The best books about history take the story part seriously. Paul Ricoeur once wrote that history and fiction are the two modes of our narrative imagination. The intertwining of “facts” and “storytelling” are never clear-cut for a storyteller. But if done with integrity and an eye for the enchanting, stories welcome us into a very possible world or real way of life in time, animating what might seem to us dead or gone. I would go further and suggest that the best history books are effectively well-researched storybooks.
Life Along the Silk Road (1999) is a collection of such remarkable stories, stories that offer much more than our conjured fantasies of silkworms, spices, and pilgrims in white robes with camels. The Silk Road is done justice here as the vast assortment of trades, cultures, and war routes that stretched across the Eurasian landmass, from as far west as Rome, Byzantium and the Arab Caliphates to the eastern reaches of the Chinese Empire. The author, Dr. Susan Whitfield, is the Head of the British Library’s International Dunhuang Project. She might not be a novelist or poet, but how many academics have tried to breathe historically accurate, thoroughly researched life into the drama of the Silk Road? Such an attempt is surely as rare as any good book about this deplorably underrated and incredibly complex subject.
There are ten chapters in Whitfield’s book. Each chapter tells the story of a very real character that would have found herself or himself along the Silk Road, from the year 730 AD to the end of the first millennium (roughly corresponding to Europe’s Early Middle Ages). Whitfield introduces us to a spectrum of diverse characters, from a merchant of the Sogdian city of Sarmakand (modern-day Uzbekistan) to a Tibetan soldier. Whitfield applies painstaking detail to bring full color to her subjects’ worlds: their family relations and professions, their friends and lovers, and how some characters meet their end. On the eve of December 755, a Turkic general launched a catastrophic rebellion against his Chinese emperor, which was defeated with help from Uighur horsemen from Inner Asia. The drama and death of one of these horsemen forms a chapter in the book too.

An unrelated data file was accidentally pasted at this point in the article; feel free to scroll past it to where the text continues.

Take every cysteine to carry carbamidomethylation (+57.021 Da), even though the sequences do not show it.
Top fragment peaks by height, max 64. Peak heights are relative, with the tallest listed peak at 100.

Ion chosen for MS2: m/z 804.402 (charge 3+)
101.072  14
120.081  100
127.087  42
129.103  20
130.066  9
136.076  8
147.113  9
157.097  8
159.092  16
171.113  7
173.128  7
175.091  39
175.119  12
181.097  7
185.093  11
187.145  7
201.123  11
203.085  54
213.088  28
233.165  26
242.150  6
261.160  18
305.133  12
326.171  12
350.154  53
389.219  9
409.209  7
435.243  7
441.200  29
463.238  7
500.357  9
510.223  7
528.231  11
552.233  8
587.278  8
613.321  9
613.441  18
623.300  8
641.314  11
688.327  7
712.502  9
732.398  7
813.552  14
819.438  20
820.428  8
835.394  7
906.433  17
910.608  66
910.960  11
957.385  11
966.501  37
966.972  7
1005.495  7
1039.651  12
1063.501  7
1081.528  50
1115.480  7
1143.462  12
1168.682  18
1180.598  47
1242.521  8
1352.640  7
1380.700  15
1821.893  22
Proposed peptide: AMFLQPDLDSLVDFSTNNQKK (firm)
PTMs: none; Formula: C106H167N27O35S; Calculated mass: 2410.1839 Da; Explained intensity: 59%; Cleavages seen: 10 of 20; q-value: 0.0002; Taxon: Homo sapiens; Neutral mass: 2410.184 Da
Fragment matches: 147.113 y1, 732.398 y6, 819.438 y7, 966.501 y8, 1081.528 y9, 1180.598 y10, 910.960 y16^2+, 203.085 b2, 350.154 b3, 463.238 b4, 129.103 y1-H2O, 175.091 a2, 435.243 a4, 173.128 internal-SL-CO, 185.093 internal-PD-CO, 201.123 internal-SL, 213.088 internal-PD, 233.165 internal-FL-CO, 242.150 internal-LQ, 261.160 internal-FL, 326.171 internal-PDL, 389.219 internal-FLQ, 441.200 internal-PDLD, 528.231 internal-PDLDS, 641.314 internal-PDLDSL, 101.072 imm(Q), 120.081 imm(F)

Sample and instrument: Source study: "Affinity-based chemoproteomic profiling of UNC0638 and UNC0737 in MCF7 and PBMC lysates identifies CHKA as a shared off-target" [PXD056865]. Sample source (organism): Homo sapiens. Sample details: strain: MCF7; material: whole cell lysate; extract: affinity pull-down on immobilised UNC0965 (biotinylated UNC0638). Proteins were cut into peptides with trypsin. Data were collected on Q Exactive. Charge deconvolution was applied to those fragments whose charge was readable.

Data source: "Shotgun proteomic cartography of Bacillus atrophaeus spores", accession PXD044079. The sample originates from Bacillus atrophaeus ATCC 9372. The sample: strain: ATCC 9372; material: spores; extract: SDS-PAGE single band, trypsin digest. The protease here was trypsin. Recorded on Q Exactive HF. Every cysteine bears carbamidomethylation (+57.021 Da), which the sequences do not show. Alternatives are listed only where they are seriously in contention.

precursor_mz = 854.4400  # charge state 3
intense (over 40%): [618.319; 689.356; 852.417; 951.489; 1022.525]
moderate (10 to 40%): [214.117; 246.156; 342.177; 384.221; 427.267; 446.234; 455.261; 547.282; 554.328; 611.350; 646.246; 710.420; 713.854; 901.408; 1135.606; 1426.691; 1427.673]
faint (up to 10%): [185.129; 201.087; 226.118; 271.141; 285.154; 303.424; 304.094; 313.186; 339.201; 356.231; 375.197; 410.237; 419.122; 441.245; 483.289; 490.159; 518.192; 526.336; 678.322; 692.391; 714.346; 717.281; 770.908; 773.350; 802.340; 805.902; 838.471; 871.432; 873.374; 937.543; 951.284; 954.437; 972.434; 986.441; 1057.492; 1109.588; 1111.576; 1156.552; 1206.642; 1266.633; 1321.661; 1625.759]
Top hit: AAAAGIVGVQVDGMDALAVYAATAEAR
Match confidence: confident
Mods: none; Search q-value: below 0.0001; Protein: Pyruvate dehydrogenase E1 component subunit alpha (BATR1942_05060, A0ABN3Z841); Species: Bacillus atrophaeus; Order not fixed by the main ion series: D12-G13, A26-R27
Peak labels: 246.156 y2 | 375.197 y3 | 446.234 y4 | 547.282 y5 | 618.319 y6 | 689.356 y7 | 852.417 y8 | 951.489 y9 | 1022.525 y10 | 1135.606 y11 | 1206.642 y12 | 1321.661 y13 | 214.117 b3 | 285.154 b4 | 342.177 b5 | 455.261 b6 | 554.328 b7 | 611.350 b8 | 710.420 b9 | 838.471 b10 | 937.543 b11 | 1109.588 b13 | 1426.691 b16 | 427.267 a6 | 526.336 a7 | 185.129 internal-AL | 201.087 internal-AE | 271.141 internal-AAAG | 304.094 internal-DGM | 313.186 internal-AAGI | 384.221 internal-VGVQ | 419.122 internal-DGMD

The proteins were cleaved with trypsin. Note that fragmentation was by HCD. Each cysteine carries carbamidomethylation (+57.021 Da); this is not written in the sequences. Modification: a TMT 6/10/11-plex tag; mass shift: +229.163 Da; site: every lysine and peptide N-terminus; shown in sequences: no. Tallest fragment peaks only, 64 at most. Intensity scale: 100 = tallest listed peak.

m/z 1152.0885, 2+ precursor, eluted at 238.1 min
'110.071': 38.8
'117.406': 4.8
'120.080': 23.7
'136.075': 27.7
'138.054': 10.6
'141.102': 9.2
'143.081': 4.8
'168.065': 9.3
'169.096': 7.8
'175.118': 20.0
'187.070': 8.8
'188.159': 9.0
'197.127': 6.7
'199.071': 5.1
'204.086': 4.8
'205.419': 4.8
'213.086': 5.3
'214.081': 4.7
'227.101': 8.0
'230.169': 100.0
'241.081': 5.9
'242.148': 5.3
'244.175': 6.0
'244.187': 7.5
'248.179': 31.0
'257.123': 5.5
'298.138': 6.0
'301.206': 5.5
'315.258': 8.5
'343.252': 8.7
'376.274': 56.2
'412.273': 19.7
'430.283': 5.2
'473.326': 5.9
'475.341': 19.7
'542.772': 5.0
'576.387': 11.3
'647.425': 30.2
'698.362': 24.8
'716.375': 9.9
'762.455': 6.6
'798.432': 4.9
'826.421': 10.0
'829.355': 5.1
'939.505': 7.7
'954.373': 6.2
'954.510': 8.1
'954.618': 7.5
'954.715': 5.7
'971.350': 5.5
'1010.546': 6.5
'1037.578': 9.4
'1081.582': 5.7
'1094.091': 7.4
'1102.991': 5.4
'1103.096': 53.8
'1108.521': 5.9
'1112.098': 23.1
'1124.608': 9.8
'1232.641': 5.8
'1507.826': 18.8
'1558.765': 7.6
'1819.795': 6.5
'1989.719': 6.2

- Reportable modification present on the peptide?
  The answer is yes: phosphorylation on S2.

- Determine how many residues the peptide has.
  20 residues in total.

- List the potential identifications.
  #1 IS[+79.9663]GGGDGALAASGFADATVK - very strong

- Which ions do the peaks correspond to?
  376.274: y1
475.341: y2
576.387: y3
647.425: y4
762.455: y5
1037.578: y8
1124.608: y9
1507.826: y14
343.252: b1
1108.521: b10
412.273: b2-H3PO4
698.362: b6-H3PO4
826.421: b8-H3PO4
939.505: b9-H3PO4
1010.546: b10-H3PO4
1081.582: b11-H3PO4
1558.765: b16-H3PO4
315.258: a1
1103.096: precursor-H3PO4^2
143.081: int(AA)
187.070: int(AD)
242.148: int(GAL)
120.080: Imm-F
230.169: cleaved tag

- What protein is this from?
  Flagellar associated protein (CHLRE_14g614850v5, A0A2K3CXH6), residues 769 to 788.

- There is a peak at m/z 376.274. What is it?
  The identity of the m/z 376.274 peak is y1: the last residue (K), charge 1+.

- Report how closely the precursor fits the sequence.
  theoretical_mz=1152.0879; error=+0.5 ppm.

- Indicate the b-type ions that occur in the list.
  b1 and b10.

…It is only in old age that she allows the tears and trauma to flow freely…
The harsh migrations and catastrophic wars of the Eurasian empires involved even Buddhist monks and nuns like Whitfield’s Chudda from India, and Miaofu from China. Whitfield also pens with impressive poignancy the loneliness of Chinese princesses like her fictional Taihe. Like like many of her peers, she was forced to marry a nomadic chieftain or king far from home, for the sake of her emperor’s political alliances. The four remaining stories tell the stories of some more ordinary residents in the province of Dunhuang: a widow, an official, and an artist.
My favorite story was of beautiful Larishka, the courtesan and entertainer from the oasis kingdom Kucha (modern-day Aksu Prefecture, Xinjiang). Whitfield captures the ephemerality of her travels so eloquently it is almost painful to read: whisked from the comfort of her caravanserai, Larishka travels and beds with wealthy men and military leaders of all kinds, and barely escapes the sacking and burning of her city. It is only in old age that she allows the tears and trauma to flow freely.
…the best kind of story needs good, proper history…
These days we see Central Asia, the one-time transit zone of art, music, religion, and prosperity as a benighted battlefield, a haven for fundamentalists and Pax Americana. The destroyed Bamiyan Buddhas, testament to Afghanistan’s one-time Buddhist heritage, may accentuate all the more painfully the social problems brought about by a rapidly changing geopolitical modernity. Whitfield can’t bring back the characters she devoted this book to, but she can masterfully show us that history is the best story to tell, and the best kind of story needs good, proper history. Life Along the Silk Road is already an old book to be sure, but until an author writes something that can match its scope, ambition, and poignancy, it will remain standing heads and shoulders above the rest, the cheap commercial books and brochures that have turned the Silk Road into a romantic caricature of its historical beauty.
We men of Qin, such grapes so fair,
Do cultivate as gems most rare;
Of these delicious wine we make,
For which men ne’er their thirst can slake.
Take but a measure of this wine,
And Liangzhou’s rule is surely thine.
– Liu Yuxi (772 – 842), trans. Sampson, 1869